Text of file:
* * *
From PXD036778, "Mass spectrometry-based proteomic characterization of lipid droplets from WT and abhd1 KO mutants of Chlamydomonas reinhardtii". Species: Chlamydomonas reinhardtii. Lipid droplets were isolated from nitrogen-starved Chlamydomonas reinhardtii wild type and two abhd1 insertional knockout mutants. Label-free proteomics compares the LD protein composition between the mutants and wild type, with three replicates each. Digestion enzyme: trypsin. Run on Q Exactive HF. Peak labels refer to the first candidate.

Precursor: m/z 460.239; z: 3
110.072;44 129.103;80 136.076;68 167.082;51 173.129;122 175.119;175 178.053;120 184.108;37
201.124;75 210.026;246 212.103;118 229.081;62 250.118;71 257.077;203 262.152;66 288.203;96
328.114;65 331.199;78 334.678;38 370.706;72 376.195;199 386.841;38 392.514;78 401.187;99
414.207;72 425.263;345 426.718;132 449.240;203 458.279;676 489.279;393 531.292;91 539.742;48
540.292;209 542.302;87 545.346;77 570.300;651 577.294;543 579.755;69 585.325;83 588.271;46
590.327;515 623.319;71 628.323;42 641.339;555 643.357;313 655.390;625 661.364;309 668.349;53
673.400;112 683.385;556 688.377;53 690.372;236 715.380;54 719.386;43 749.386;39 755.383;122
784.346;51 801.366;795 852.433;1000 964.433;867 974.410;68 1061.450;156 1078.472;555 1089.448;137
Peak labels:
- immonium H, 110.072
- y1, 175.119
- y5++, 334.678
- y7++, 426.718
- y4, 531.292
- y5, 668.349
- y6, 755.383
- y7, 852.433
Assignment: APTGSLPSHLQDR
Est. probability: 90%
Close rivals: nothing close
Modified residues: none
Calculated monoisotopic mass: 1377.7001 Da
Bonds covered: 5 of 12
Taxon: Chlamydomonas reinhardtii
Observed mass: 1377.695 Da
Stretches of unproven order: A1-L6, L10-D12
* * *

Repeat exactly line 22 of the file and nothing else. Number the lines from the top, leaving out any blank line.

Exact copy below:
Close rivals: nothing close